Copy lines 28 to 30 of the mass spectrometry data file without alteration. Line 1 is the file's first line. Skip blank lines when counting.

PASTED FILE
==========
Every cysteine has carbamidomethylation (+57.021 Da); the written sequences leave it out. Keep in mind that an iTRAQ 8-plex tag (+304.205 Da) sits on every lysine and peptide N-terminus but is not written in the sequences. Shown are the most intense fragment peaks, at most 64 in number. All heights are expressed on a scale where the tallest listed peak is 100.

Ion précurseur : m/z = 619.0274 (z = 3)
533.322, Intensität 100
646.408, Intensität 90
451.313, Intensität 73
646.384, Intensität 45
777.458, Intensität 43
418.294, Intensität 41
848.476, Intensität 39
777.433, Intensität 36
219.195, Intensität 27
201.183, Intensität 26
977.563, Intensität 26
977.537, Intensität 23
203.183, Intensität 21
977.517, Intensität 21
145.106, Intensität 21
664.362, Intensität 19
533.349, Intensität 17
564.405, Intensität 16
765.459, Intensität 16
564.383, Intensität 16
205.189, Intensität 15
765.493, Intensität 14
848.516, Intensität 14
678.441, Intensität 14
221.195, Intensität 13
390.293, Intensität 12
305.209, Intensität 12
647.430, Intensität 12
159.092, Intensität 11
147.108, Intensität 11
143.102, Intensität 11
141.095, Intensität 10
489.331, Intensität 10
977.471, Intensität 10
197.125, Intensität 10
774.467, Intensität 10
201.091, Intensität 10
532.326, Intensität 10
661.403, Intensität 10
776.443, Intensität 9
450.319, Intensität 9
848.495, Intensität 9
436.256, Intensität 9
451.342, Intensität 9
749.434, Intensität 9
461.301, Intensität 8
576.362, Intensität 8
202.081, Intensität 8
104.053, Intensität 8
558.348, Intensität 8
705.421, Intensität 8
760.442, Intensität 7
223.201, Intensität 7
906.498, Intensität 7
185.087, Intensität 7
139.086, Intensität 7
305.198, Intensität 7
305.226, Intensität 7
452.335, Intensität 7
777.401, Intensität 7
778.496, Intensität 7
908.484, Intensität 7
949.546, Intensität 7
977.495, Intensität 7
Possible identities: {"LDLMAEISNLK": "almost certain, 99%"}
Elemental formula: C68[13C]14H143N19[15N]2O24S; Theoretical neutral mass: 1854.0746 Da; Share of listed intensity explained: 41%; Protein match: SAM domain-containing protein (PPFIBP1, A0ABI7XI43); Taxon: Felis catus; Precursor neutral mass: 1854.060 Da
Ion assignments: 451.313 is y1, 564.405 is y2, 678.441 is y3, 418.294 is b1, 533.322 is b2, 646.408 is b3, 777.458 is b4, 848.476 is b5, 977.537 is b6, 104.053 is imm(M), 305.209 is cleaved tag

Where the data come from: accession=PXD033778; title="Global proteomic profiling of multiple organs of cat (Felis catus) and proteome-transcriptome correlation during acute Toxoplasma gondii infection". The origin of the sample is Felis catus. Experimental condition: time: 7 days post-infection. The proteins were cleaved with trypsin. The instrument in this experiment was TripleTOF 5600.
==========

390.293, Intensität 12
305.209, Intensität 12
647.430, Intensität 12